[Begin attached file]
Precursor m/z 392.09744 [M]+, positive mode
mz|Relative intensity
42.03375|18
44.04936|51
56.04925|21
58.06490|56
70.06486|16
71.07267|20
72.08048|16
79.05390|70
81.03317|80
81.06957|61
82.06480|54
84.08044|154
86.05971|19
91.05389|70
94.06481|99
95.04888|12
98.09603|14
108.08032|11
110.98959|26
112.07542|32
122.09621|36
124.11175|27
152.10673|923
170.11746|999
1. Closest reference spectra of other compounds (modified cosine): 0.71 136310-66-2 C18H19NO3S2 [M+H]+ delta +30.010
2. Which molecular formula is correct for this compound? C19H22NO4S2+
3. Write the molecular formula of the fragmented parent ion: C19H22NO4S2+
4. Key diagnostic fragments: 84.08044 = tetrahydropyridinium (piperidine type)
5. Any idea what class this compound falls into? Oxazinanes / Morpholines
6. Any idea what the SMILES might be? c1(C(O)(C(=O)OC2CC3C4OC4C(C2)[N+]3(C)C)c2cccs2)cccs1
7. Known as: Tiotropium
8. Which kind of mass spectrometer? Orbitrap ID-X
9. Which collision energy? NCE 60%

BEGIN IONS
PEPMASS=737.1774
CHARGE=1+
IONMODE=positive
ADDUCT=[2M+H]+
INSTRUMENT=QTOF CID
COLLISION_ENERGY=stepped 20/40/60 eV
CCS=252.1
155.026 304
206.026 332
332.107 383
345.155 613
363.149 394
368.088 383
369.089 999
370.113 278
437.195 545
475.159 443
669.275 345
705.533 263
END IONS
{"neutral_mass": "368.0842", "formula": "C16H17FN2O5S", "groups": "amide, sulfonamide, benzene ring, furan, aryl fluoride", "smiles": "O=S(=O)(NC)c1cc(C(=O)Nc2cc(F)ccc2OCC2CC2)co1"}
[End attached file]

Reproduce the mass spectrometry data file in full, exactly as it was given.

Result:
Precursor m/z 392.09744 [M]+, positive mode
mz|Relative intensity
42.03375|18
44.04936|51
56.04925|21
58.06490|56
70.06486|16
71.07267|20
72.08048|16
79.05390|70
81.03317|80
81.06957|61
82.06480|54
84.08044|154
86.05971|19
91.05389|70
94.06481|99
95.04888|12
98.09603|14
108.08032|11
110.98959|26
112.07542|32
122.09621|36
124.11175|27
152.10673|923
170.11746|999
1. Closest reference spectra of other compounds (modified cosine): 0.71 136310-66-2 C18H19NO3S2 [M+H]+ delta +30.010
2. Which molecular formula is correct for this compound? C19H22NO4S2+
3. Write the molecular formula of the fragmented parent ion: C19H22NO4S2+
4. Key diagnostic fragments: 84.08044 = tetrahydropyridinium (piperidine type)
5. Any idea what class this compound falls into? Oxazinanes / Morpholines
6. Any idea what the SMILES might be? c1(C(O)(C(=O)OC2CC3C4OC4C(C2)[N+]3(C)C)c2cccs2)cccs1
7. Known as: Tiotropium
8. Which kind of mass spectrometer? Orbitrap ID-X
9. Which collision energy? NCE 60%

BEGIN IONS
PEPMASS=737.1774
CHARGE=1+
IONMODE=positive
ADDUCT=[2M+H]+
INSTRUMENT=QTOF CID
COLLISION_ENERGY=stepped 20/40/60 eV
CCS=252.1
155.026 304
206.026 332
332.107 383
345.155 613
363.149 394
368.088 383
369.089 999
370.113 278
437.195 545
475.159 443
669.275 345
705.533 263
END IONS
{"neutral_mass": "368.0842", "formula": "C16H17FN2O5S", "groups": "amide, sulfonamide, benzene ring, furan, aryl fluoride", "smiles": "O=S(=O)(NC)c1cc(C(=O)Nc2cc(F)ccc2OCC2CC2)co1"}